[eng] Open Access Now: for an opening up of closed centres

Article published on May 13, 2015
Article published on May 13, 2015

This article has not been vetted by an editor at Paris HQ

After four months, the Open Access Now 2014-2015 campaign, aimed at denouncing the detention of migrants in Europe, has come to an end. Elected officials, the media and participating organisations met in the European Parliament on April 21 to report their findings.

It is estimated that approximately 600,000 people are currently locked up in holding centres for foreigners in Europe. Lacking sufficient information on these places, the “Open Access Now” campaign seeks a greater transparency of the migrants' detention conditions, all the while demanding the closure of all camps on European territory and elsewhere. Launched in 2011, this project has benefited from the support of organisations such as Cimade (France), S.O.S Racismo (Spain) and the Human Rights League (Belgium). At the end of the 2014-2015 rallies, journalists and civil representatives were invited to a conference at the European Parliament. 

A look back at the 2014-2015 campaign

Laure Blondel, coordinator of the project, went over the principal actions implemented during the 2014-2015 campaign. The initial aim was to make the general public aware of the realities of detention in several ways. The interactive and participative cartography “Close the camps” for example, locates the centres and provides precise information about each one. A booklet entitled “The hidden face of camps in Europe” was also published, with the aim of putting the reality of these places into perspective with respect to European and international human rights charters.

Pleas and appeals were put to the European Commission, and more specifically with regards to the “returns” directive. Its evaluation has been considered highly questionable as the institution does not have access to much of the Member States’ statistical data. Two questions were also tabled by members of the European Parliament. The first relates precisely to the very limited access to statistics on administrative detentions: the Commission answered that it would submit a report in the course of 2015 so that all countries may publish their information. The second question, for the time being unanswered, concerns the unconditional right of entry of NGOs and media into the centres.

The campaign also wished to give its support to migrants and their mobilisations by gathering and relaying individual accounts. Online, during public meetings or on radio shows, “Open Access Now” worked to give their speech back to the detained and their families.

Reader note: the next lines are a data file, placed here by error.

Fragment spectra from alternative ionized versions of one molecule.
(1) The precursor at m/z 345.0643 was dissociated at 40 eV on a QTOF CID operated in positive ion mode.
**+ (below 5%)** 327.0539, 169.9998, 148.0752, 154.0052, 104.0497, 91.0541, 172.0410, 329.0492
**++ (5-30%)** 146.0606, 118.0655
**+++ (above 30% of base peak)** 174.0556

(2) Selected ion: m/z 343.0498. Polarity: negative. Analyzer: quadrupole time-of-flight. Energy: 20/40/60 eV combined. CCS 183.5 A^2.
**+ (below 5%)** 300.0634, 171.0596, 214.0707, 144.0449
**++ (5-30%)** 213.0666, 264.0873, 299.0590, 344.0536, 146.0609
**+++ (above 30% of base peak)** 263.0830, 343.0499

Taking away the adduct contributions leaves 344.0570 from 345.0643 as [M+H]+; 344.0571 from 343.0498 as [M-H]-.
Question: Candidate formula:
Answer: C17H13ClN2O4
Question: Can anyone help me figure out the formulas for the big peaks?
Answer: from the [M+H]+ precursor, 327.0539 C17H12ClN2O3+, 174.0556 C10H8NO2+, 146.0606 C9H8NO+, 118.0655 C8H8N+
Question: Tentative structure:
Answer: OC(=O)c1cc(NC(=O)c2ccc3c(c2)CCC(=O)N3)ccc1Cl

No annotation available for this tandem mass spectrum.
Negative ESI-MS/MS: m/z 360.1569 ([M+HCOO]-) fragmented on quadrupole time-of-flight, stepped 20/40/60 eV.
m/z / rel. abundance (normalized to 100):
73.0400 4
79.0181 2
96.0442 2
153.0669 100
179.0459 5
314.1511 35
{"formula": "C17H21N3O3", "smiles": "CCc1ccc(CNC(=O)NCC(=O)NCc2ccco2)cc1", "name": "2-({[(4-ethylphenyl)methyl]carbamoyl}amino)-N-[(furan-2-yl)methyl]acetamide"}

Lastly, 16 visits by European and national Parliamentary members took place in camps in France, Italy, Spain and Belgium.

Open the doors !

Country by country, the speakers detailed their visits, often drawing the same conclusions. All denounced the deplorable living conditions which undermine basic human dignity. According to the Eurodeputy Marina Albiol (GUE/NGL), the funds allocated to these centres in Spain are above all used to reinforce security measures, and not to improve living conditions for the people there.

The speakers also pointed to the very prison-like nature these places. Enclosure, abusive security measures, and sometimes even punishment in isolation cells mark the daily life of the detained, those who are only guilty of an administrative error. Moreover, contact with the outside is very limited: no access to judicial or translation services, no information given as to the development of the procedure or a potential right to international protection.

Lastly, the campaign has made it possible to highlight the limited access to these places as well as the lack of transparency which surrounds them. The authorities' refusal, 13 times out of 16, to let the media inside is interpreted as a desire to hide the reality from public opinion. Before visiting the Roissy detention centre, the European deputy Eva Jolly (Greens/EFA) asked the administration for statistical data as well as free access to journalists: both of her requests were refused. She evokes a highly supervised visit, marked by constant police presence, and regrets that she was not able to meet the migrants in person.

For members of the campaign, these various reports confirm the need to fight against the opacity and trivialisation of detention in Europe. While this measure is considered an effective management solution to migration by certain politicians, “Open Access Now” demands its cessation in favour of the fundamental freedom of movement.

A need to rethink the system

It's impossible not to draw a direct link between these centres and the latest tragedies in the Mediterranean. For Barbara Spinelli (GUE/NGL), the ten points proposed by the Commission on April 20 represent “a true farce”. How can Europe congratulate itself on welcoming 5,000 extra migrants, when Sweden for example will accept up to 105,000 asylum applications in 2015? For Marina Albiol, nothing has changed since Lampedusa. The solution will not come from the externalisation of measures or the increase of advance controls: a complete upheaval of our migratory policies, as well as our economic and geopolitical policies, is required.